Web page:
Appraisal — August 13, 2013, 3:22 pm

The Director as Dream Figure

Revisiting Richard Linklater’s Waking Life

Still from Fox Searchlight’s Waking Life. Artwork by Katy O'Connor

Still from Fox Searchlight’s Waking Life. Artwork by Katy O’Connor

When Waking Life, the sixth film by writer-director Richard Linklater, drifted into theaters in late 2001, I, for one, was not prepared. My memory of the first viewing recalls mainly my own impatience — an unusual movie falling victim to mood. Rather than being enveloped by its cloudy, rotoscopic dream world or engaged by the simultaneously floaty and weighty intellectual axis traversed by its nameless protagonist, I felt left out, stuck in the immediate world, with its new threat-level rainbow and clenched posture of dread.

Taking another look almost twelve years later, in the wake of writing about Linklater’s Before trilogy and marriage at the movies for the August issue of Harper’s, I had a much different response. Perhaps I’m a little sea-blind, or riding a swell of admiration for a director whose sensibility has only clarified and grown more consistent with time (spoiler alert: I love the Before films). But I sensed throughout Waking Life echoes of the trilogy’s themes: memory, dream life, the nature of reality; the way all three work within and without a person to form his or her (or their) story; and cinema’s essential sympathies and fidelities to that process. There was also a more explicit overture — a sign, six years after Before Sunrise but three years before Before Sunset, that Linklater wasn’t yet finished with his star-crossed couple.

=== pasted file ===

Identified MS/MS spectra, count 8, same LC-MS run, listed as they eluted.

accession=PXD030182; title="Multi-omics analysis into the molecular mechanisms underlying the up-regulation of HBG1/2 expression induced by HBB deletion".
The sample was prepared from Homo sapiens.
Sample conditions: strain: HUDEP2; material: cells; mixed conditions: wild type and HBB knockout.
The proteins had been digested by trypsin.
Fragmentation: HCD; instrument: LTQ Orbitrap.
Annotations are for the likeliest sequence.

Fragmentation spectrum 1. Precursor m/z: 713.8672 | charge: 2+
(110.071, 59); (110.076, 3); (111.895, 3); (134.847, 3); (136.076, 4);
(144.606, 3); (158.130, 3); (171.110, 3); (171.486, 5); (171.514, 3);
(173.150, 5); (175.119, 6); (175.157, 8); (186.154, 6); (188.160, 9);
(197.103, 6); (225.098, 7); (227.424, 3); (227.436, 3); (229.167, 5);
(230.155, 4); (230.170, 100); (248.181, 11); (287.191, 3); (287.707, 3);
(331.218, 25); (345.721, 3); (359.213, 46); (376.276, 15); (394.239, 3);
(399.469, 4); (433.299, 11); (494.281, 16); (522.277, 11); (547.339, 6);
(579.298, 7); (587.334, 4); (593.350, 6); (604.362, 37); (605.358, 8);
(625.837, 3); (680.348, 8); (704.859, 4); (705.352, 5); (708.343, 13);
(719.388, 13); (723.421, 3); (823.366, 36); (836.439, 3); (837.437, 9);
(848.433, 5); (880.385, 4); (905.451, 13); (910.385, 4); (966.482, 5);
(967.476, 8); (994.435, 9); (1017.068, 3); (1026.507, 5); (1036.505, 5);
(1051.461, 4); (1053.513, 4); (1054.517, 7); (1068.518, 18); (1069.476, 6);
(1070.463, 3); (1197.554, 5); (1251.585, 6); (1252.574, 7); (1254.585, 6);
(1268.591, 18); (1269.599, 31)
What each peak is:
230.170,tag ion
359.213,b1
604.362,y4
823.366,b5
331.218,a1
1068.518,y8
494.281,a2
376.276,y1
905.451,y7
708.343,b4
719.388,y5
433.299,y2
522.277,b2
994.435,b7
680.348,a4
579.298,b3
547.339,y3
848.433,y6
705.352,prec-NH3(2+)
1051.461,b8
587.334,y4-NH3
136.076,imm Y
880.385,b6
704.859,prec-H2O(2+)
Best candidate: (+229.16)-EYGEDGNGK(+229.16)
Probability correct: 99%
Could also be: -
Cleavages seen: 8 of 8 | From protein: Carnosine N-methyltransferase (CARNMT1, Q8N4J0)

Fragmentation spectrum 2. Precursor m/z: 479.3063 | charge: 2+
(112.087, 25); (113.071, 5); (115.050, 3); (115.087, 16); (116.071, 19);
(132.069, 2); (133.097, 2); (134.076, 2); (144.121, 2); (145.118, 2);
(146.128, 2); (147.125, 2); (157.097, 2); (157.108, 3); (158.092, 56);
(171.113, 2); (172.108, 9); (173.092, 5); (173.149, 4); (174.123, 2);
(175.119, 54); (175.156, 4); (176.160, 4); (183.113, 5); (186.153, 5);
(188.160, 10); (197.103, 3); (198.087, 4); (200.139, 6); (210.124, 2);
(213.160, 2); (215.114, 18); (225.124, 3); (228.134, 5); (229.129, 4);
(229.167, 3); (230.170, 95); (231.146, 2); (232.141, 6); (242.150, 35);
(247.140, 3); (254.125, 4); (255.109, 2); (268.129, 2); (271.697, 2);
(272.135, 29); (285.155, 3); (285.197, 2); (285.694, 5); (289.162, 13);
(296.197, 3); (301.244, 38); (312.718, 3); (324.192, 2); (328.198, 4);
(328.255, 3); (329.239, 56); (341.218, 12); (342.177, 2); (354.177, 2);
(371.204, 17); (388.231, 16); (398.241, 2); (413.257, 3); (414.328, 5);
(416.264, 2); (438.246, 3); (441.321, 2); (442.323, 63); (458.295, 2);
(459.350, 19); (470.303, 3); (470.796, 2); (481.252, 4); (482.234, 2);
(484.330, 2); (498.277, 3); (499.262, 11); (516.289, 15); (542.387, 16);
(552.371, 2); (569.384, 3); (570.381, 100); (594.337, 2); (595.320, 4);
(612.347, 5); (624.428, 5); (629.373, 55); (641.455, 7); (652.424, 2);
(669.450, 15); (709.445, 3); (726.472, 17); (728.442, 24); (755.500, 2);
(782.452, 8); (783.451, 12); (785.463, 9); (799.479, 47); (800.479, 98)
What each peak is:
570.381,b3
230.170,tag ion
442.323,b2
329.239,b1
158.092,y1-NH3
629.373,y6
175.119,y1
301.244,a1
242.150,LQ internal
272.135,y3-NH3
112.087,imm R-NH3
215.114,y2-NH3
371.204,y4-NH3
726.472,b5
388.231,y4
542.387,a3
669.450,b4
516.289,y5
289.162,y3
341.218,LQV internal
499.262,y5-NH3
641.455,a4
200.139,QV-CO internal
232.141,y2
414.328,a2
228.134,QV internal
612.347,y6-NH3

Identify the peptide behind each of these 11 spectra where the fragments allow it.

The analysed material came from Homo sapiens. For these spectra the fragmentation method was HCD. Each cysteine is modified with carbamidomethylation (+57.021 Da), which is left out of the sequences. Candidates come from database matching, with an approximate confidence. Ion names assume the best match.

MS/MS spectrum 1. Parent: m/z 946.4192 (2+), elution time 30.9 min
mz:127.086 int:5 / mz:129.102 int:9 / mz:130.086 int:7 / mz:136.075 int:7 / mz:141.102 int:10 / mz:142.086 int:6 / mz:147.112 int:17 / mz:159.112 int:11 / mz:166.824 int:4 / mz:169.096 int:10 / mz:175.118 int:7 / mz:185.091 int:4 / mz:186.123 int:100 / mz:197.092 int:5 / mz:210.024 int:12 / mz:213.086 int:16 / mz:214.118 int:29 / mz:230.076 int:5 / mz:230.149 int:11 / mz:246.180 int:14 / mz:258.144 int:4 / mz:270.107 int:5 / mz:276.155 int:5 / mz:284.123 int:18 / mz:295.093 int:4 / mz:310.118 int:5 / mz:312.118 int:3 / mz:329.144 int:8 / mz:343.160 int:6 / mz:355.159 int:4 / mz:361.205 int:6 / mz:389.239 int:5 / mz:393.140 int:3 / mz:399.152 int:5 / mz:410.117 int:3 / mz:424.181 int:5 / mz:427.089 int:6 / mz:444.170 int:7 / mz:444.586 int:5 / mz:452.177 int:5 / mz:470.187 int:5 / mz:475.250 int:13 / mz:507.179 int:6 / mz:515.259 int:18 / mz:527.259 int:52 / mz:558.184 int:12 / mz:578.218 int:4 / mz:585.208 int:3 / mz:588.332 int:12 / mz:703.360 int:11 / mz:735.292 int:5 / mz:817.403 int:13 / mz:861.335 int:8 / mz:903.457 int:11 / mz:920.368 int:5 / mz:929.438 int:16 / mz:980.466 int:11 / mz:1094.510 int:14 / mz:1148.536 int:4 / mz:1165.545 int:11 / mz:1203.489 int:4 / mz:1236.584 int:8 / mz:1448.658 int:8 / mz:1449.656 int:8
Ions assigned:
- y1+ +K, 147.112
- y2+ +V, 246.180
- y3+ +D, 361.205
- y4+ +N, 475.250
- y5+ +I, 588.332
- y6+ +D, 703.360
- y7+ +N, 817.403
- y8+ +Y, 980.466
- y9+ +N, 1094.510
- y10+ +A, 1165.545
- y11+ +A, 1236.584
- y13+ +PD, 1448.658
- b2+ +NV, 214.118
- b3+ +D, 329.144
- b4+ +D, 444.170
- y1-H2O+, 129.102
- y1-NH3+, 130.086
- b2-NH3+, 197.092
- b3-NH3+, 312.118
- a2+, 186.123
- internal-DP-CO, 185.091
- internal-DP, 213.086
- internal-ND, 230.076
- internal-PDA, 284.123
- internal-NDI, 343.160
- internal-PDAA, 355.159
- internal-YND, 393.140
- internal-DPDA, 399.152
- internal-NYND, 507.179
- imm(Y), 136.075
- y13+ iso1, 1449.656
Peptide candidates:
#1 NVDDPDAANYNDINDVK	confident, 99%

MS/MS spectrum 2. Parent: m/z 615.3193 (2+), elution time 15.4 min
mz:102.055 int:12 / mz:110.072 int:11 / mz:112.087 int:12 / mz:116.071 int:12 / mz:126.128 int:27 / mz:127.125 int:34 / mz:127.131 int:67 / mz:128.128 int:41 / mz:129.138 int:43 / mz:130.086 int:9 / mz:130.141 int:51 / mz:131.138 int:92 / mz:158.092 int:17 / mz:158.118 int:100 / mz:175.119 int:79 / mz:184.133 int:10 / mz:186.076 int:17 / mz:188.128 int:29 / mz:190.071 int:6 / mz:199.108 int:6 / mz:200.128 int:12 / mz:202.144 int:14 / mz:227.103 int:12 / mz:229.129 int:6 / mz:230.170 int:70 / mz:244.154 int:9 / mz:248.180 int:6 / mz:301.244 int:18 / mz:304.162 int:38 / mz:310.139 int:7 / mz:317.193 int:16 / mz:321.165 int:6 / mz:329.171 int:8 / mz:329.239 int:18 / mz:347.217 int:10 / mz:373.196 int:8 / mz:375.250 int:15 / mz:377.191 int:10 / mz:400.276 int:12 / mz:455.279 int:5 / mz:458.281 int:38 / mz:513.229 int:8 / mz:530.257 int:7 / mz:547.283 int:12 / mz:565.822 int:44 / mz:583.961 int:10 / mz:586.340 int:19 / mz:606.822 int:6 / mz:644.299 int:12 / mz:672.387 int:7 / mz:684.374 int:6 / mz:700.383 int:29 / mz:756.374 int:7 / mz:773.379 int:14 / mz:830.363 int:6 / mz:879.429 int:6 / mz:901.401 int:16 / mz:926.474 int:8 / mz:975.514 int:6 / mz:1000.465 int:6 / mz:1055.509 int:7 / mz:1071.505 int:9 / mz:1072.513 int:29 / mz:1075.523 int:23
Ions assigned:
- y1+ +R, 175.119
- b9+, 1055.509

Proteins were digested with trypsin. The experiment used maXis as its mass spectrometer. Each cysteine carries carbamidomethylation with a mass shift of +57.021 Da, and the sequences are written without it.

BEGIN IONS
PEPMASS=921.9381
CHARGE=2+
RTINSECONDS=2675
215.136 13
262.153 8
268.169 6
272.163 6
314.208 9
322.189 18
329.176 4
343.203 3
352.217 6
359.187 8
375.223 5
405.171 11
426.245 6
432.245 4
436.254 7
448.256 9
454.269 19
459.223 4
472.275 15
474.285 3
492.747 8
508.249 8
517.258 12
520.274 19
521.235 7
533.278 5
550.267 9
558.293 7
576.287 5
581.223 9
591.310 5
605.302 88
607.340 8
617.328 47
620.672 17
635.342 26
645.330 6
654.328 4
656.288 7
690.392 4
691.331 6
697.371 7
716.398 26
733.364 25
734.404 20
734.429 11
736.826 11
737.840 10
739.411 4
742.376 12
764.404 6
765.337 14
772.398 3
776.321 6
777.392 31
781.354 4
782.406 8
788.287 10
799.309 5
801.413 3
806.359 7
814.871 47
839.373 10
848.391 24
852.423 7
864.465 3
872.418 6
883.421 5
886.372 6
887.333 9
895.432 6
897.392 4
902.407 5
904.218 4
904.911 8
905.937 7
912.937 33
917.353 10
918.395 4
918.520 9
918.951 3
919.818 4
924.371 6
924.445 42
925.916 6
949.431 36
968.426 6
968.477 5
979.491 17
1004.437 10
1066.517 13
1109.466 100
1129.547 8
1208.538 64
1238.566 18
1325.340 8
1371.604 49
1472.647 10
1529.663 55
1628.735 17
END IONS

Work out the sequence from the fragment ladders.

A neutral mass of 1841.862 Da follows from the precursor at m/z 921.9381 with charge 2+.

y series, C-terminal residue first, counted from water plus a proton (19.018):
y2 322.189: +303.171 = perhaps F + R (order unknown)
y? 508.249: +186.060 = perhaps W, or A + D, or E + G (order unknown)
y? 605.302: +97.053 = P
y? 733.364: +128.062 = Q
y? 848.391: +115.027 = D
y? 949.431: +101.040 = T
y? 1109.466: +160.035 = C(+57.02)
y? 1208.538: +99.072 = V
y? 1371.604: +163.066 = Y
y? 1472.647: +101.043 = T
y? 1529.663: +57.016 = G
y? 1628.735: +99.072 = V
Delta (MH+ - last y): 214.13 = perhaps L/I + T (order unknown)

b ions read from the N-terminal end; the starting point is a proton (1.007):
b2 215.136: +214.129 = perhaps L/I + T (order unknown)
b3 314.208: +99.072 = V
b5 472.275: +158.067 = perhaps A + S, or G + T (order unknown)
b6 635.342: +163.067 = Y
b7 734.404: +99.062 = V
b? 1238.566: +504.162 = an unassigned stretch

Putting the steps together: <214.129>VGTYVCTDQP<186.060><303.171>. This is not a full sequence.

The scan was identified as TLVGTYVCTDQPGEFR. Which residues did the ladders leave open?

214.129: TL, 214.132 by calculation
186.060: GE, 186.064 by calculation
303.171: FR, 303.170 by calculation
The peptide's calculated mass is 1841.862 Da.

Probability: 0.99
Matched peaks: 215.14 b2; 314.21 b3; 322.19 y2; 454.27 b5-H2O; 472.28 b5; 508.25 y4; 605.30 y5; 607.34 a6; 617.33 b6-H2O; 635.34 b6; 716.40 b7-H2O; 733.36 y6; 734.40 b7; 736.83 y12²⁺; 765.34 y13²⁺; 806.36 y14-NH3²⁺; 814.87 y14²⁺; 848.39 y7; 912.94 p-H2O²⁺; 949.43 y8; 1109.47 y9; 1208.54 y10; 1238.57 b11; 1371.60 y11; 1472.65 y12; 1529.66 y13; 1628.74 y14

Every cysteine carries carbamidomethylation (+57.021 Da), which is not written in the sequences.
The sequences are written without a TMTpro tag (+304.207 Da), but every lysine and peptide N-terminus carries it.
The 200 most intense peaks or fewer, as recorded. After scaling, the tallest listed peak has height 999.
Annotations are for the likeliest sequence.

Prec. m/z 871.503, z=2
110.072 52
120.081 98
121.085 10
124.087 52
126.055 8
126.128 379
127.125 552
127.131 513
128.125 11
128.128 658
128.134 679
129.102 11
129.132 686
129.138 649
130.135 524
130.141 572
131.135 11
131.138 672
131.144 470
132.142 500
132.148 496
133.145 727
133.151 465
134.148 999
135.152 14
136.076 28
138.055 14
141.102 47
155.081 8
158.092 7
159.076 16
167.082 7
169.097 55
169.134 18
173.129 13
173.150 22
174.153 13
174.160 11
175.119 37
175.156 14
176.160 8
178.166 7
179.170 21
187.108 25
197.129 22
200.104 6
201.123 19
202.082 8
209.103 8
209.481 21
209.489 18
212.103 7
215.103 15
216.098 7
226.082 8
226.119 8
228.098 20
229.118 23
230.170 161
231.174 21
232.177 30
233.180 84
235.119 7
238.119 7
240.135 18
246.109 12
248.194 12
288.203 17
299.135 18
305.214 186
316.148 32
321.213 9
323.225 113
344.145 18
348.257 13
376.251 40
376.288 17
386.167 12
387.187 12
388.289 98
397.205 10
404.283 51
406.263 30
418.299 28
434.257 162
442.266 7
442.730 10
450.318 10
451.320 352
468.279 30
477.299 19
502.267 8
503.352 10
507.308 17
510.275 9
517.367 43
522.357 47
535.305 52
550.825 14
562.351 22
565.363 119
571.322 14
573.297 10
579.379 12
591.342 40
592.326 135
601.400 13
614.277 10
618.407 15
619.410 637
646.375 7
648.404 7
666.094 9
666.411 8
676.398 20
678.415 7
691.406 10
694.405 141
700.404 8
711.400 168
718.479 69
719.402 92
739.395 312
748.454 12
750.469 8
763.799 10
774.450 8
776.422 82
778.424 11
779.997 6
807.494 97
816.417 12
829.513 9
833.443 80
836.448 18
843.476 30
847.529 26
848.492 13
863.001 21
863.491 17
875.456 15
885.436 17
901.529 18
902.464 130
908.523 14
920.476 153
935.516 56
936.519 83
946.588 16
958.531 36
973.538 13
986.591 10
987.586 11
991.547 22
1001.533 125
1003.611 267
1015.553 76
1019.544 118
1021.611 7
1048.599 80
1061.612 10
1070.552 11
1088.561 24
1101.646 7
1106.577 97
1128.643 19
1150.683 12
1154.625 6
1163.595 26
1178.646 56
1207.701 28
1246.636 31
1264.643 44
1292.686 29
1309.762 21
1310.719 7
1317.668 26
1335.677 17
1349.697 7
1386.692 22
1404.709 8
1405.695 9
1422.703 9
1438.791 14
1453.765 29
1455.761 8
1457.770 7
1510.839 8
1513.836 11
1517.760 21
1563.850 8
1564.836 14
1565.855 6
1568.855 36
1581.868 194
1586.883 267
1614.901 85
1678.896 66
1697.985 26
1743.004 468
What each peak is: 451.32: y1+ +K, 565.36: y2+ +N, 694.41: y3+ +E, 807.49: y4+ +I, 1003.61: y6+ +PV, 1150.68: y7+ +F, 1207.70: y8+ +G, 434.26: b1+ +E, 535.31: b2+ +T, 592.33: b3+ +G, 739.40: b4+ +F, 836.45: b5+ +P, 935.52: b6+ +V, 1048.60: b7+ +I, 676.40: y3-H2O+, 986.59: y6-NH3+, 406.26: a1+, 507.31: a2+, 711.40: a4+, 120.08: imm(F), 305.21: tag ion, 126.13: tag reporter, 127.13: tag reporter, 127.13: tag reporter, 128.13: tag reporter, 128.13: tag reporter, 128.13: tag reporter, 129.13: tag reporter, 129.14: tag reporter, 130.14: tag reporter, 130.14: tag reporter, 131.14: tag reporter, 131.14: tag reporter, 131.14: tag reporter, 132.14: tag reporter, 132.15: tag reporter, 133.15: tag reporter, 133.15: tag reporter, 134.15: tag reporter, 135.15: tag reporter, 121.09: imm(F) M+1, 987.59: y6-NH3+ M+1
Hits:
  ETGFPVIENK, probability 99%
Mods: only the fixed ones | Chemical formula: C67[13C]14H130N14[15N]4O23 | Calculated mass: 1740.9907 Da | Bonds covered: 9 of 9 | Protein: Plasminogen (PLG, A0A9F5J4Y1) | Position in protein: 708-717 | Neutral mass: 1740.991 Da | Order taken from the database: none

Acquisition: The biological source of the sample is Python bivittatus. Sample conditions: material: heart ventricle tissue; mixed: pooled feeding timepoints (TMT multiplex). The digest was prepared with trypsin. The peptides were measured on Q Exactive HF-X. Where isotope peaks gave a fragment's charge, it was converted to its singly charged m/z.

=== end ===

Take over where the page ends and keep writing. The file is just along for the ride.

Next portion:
Waking Life uses various forms of rotoscope animation to follow a young man (listed only as “main character”) through his dreams and daily life, the conceit being that he soon becomes unable to tell the difference. The first sequence features a boy and a girl playing with a paper fortune teller. The girl, played by Linklater’s daughter (also credited in Boyhood, which Linklater began shooting in 2002), peels open a fortune: “Dream is destiny.” Then we visit a rehearsing string orchestra, whose music will provide the score for the rest of the film. Then our hero steps off a train (an early echo of Before Sunrise; here, the train is called Dreamtrak) and into a boat-shaped taxi in which Linklater himself is seated. The main character doesn’t know where he’s headed. “Tell you what,” Linklater tells the driver, “go up three more streets, take a right, go two more blocks, drop this guy off at the corner.”